You Better Not Cry by Augusten Burroughs

You Better Not Cry by Augusten Burroughs

 

You Better Not Cry by Augusten Burroughs cover

You Better Not Cry: Stories for Christmas

Augusten Burroughs

 
Hardcover, 206 pages | Audio: 5 hrs 59 min
Published October 27th 2009 by St. Martin's Press (first published October 1st 2009)
 
You’ve eaten too much candy at Christmas…but have you ever eaten the face off a six-foot stuffed Santa? You’ve seen gingerbread houses…but have you ever made your own gingerbread tenement? You’ve woken up with a hangover…but have you ever woken up next to Kris Kringle himself?

Augusten Burroughs has, and in this caustically funny, nostalgic, poignant, and moving collection he recounts Christmases past and present—as only he could. With gimleteyed wit and illuminated prose, Augusten shows how the holidays bring out the worst in us and sometimes, just sometimes, the very, very best.

 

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Carol's Rating: ★★

My book club chose this for our November read, getting us into the holiday spirit early. I mean, how festive is that cover? And the opening line: "It's not that I was an outright nitwit of a child." Nitwit? No. Bizarre? Definitely. I'm glad his frontal lobe took so long to develop or we may have missed out on these zany stories surrounding Christmas, the author's FAVORITE holiday and yet, a day that always turned out horribly for him. 

Aside from a disturbing chapter involving a French Santa, I enjoyed most of his stories. Burroughs writes beautifully; his descriptions paint vivid images and I often felt as though I was sitting with him as he recounted these stories directly to me. I found myself responding, "Why on earth would you do that???" and "Good grief! Turn the water off already!".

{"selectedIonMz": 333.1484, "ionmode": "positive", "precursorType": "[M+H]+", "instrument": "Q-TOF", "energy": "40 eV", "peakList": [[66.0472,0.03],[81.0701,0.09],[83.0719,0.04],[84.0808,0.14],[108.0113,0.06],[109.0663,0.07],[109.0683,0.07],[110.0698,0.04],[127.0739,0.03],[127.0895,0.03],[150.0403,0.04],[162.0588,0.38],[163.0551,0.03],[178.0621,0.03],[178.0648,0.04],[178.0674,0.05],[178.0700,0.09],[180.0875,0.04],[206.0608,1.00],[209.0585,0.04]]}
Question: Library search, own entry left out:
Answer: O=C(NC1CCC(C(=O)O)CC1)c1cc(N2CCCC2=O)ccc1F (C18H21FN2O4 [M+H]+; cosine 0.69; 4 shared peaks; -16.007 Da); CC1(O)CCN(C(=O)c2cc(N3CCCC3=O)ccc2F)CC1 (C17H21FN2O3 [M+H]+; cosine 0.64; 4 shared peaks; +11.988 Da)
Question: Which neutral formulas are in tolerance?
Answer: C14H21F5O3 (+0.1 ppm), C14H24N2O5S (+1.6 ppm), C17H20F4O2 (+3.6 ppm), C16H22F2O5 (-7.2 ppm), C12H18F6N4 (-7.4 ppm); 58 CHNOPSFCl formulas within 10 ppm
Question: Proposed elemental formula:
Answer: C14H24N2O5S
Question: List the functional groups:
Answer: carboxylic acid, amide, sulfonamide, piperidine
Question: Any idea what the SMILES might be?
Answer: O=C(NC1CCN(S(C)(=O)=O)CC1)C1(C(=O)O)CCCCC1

There are some great lines in this book, many that made me laugh and many that were heartfelt and insightful. For example, "Therapists, I felt, were like poodles; there were simply too many of them for all to be good." And this one: "There were people who had so much strength that you could borrow some, just being in the same room with them." 

It reads quickly, too. Had I focused myself I could have easily finished this book in one or two sittings even being the slow reader that I am. Overall, I thought it was an okay book but not something I'd rave about. Even so, I'm glad I read it and if you enjoy short stories about a non-nitwit kid making comical mixups between Santa and Jesus, along with stories of love, sacrifice, and loss, you might give this one a try.

 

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Happy Reading!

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The Handmaid’s Tale by Margaret Atwood

The Handmaid’s Tale by Margaret Atwood

The Handmaid's Tale

Margaret Atwood

Pages: 311 pages / Audiobook: 11 hrs
Published March 16th 1998 by Anchor Books (first published 1985)

The Handmaid's Tale is not only a radical and brilliant departure for Margaret Atwood, it is a novel of such power that the reader will be unable to forget its images and its forecast. Set in the near future, it describes life in what was once the United States, now called the Republic of Gilead, a monotheocracy that has reacted to social unrest and a sharply declining birthrate by reverting to, and going beyond, the repressive intolerance of the original Puritans. The regime takes the Book of Genesis absolutely at its word, with bizarre consequences for the women and men of its population.
The story is told through the eyes of Offred, one of the unfortunate Handmaids under the new social order. In condensed but eloquent prose, by turns cool-eyed, tender, despairing, passionate, and wry, she reveals to us the dark corners behind the establishment's calm facade, as certain tendencies now in existence are carried to their logical conclusions. The Handmaid's Tale is funny, unexpected, horrifying, and altogether convincing. It is at once scathing satire, dire warning, and tour de force. It is Margaret Atwood at her best.


Happy Reading!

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